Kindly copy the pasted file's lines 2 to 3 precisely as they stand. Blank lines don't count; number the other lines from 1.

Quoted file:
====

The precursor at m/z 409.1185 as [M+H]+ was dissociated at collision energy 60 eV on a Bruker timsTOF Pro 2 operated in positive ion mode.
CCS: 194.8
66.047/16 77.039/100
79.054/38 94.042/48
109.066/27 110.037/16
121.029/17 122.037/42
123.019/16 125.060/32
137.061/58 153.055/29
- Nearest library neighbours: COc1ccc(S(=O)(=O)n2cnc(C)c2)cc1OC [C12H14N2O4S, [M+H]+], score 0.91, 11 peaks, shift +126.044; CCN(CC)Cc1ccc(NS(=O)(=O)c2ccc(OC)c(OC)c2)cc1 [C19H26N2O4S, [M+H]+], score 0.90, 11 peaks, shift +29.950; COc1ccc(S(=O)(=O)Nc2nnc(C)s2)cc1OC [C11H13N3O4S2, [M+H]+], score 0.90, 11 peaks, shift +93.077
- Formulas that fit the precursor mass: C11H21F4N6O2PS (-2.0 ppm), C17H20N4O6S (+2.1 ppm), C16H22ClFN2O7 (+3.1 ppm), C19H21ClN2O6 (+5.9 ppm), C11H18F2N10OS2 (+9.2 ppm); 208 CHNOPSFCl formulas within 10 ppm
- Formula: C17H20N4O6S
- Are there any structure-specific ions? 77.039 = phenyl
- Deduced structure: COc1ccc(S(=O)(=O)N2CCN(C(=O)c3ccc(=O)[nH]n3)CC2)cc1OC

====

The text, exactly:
CCS: 194.8
66.047/16 77.039/100